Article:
On the final day to move bills to the other chamber, the House of Delegates started the morning by placing two controversial bills on its inactive calendar. There was still some drama because that didn’t mean they couldn’t be made active as the day moved on. The moves cast their viability into serious doubt.
One was HB 4753, which would restrict services provided to the homeless at least 1,000 feet away from schools and day care locations. The bill sparked controversy, particularly in Charleston, and most speakers expressed views against the bill during a public hearing earlier this week.
That bill was on the House’s “inactive calendar” to start the morning. But members of the House Rules Committee decided to return the bill to the “active calendar” in the afternoon.
So it remained possible that delegates might take up that bill. But, just before 5 p.m., the House adjourned without ever getting to it. So it is no longer viable.
The issue of how homeless populations interact with the surrounding community has been in focus since a proposal for low-barrier housing and a service center for unsheltered people was proposed for Charleston’s West Side, using federal relief dollars.
Charleston Mayor Amy Goodwin today said the community needs to work together on complex problems like homelessness.
“At the end of the day, we all want the same thing. We want a safe community. We want our children safe. But we have to make sure we’re providing the resources to get people help,” Goodwin said.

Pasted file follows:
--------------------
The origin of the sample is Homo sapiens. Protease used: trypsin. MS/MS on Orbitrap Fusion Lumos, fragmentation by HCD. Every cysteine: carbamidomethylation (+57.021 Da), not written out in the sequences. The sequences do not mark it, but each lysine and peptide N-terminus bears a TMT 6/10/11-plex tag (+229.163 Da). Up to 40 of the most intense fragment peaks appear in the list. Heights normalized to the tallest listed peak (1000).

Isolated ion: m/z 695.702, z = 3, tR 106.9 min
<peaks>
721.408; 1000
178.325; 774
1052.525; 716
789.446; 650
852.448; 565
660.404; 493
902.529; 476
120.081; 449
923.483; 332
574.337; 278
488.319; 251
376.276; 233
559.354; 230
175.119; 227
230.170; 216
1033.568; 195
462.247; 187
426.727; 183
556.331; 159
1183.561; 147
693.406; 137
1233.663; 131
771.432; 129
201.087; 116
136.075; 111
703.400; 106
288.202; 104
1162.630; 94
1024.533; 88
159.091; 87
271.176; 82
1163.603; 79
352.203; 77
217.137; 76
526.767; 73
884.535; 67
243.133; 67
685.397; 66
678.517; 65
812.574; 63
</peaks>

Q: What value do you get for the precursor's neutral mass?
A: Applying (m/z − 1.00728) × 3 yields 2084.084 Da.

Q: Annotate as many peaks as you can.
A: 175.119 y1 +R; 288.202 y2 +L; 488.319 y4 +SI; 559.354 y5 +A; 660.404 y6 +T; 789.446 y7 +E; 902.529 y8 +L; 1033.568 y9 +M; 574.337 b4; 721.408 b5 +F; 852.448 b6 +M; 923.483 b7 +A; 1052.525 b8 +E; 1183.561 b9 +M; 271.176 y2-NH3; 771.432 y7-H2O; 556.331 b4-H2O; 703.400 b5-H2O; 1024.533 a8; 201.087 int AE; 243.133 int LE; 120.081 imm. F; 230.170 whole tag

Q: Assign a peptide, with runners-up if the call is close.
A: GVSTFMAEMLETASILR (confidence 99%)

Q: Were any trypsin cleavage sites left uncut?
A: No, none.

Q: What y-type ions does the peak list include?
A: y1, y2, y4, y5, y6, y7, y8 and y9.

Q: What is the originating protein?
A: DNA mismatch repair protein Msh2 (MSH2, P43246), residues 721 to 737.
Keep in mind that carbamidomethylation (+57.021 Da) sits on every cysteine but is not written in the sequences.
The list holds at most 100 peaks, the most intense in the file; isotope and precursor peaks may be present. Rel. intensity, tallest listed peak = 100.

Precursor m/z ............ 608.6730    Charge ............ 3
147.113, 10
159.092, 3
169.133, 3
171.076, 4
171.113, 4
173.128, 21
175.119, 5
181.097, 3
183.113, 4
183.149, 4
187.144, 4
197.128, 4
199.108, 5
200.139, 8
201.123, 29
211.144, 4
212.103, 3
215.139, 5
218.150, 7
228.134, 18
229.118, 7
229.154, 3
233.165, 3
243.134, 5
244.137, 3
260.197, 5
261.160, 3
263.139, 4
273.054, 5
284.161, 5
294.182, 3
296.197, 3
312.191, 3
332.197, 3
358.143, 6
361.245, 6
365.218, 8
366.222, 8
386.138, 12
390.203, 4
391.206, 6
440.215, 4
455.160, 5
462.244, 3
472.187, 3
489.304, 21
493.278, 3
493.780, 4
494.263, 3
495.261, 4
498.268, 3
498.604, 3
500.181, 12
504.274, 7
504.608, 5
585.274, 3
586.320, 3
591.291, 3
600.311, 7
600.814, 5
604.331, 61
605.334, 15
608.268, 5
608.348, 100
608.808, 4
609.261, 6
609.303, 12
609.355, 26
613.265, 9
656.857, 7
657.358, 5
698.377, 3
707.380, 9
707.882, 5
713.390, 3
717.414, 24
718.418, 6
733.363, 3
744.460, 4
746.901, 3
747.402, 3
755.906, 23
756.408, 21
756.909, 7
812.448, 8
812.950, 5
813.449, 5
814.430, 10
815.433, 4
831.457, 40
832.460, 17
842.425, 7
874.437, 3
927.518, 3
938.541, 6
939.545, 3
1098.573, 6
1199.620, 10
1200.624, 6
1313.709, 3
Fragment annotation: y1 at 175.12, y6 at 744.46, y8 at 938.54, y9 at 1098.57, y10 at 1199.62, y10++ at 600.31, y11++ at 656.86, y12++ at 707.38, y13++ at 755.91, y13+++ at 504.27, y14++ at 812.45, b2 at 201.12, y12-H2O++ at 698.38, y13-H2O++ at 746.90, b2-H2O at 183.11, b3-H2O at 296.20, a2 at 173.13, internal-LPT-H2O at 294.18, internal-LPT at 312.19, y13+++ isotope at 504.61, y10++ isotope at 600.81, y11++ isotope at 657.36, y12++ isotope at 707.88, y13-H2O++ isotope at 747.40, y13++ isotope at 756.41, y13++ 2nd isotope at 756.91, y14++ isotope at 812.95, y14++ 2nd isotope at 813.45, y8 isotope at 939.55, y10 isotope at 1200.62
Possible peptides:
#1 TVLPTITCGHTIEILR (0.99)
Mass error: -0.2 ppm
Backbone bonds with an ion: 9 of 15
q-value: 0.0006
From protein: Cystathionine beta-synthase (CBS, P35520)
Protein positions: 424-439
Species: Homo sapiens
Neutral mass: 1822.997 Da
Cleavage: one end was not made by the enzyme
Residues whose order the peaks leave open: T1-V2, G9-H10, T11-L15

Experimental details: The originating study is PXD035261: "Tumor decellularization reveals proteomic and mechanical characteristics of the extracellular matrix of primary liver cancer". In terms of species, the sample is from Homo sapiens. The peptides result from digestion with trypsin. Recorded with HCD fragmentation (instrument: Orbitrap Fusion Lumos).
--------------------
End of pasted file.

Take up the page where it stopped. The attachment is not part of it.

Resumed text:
“We have to work together. It can’t be the churches over here and the Legislature over here. It has to be all of us working together.”
The other bill changed to inactive was House Bill 4840,which would have made major changes to the state Office of Miner’s Health Safety and Training. The bill would have shifted the agency’s goals from enforcing and executing the state’s mining laws to assisting mine operators and providing “alternative mechanisms of enforcement.”
That bill remained on the “inactive calendar” as the House returned to today’s afternoon session.
Similarly, that bill drew pushback from union coal miners and others during a public hearing earlier this week. Coal miners had been attending House activities over the past few days to try to persuade lawmakers.
UMWA President Cecil Roberts spoke against the legislation on Monday’s “MetroNews Talkline.”
“I’m upset that anyone in the state of West Virginia that knows anything about coal mining can’t possibly believe we need less enforcement in the coal industry,” he said.
Today is called crossover day, usually a long day of considering the final pieces of legislation in their houses of origin. After this, lawmakers of each chamber will focus on bills passed by the other, leading to the conclusion of the regular legislative session on March 12.
Several bills that drew controversy during the legislative session already missed a deadline to be passed out of committee.
Foremost was a “deliberate intent” bill that would have eliminated lawsuit options for people seeking to prove lax safety standards resulted in death or injury.
The bill would have eliminated lawsuits contending injuries or fatalities occurred because employers knowingly did not put up proper safeguards. The only recourse for workers or their families would have been workers compensation insurance.
More stranded legislation included a resolution that would have established partisan school board elections and a bill that could have allowed some teachers to carry guns.
Reporter Jake Flatley contributed to this story.